Sunday, December 24, 2006

South Sudan has changed and is changing-Can We Tame it?

By John A. Akec

THEY’VE builded wooden timber tracks,
And a trolly with screaming brakes
Noses into the secret bush,
Into the birdless brooding bush,
And the tall old gums it takes.
And down in the sunny valley,
The snorting saw screams slow;
O bush that nursed my people,
O bush that cursed my people,
That flayed and made my people,
I weep to watch you go

Wrote Frank Wilmot in his poem entitled Progress. Frank Wilmot was an Australian poet who lived between 1881 and 1942. This poem most probably bemoaned the disappearance of Australian wilderness in order to pave way for railroads and motorways - the necessary evils of modernity that marked 19 and 20 century. And if you recall the high temperature surrounding issue of land for development around Juba (South Sudan), you will identify with Wilmot. Progress and change are bedfellows. And there is a sense in which we too can bemoan the disappearance of our cultures and our most treasured values in our watch!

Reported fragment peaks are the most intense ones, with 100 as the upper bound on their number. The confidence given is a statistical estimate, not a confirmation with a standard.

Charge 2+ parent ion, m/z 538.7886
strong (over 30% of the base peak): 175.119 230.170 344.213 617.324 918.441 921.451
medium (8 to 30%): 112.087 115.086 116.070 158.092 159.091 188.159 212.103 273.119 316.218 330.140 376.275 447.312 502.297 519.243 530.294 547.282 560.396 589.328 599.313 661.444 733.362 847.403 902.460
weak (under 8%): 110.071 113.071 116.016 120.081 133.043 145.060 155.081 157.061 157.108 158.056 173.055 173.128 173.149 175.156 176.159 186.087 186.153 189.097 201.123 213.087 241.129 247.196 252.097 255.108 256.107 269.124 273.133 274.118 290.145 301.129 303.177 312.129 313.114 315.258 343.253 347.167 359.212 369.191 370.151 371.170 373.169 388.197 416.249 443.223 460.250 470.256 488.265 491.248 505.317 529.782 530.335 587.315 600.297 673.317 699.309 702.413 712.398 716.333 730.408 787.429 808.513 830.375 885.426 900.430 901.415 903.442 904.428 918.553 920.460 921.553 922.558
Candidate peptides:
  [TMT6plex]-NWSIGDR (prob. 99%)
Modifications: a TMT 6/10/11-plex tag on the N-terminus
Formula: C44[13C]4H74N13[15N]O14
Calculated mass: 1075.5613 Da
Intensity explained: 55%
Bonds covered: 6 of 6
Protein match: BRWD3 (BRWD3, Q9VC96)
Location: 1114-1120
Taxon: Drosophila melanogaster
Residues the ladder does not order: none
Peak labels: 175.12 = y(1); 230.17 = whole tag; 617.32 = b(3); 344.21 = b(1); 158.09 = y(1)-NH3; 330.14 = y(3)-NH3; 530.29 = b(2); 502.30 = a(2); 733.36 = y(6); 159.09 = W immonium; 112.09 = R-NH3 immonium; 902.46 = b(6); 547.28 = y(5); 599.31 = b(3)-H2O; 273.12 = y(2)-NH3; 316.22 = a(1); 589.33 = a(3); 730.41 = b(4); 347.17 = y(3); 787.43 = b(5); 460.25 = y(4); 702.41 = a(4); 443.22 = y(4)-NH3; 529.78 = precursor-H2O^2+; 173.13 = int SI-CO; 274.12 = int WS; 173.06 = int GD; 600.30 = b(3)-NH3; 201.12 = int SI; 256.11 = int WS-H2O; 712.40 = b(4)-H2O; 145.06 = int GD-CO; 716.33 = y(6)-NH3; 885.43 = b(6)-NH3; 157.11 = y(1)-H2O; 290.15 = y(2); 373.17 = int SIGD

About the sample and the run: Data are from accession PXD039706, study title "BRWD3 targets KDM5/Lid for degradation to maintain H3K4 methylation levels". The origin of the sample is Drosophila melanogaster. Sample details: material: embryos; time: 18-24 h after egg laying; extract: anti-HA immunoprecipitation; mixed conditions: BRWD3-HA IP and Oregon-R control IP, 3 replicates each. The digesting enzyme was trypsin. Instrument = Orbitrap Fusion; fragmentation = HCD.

In the world of change, nothing is more certain than change itself. Change, and more change wait in the store for all of us. We must learn to live with it, adapt to it, and dare I say, enjoy it. However, the change that concerns me most is how South Sudan has already been transformed beyond recognition by the two decades of war and oppression, for better, and for worst: socially, culturally, politically, and economically.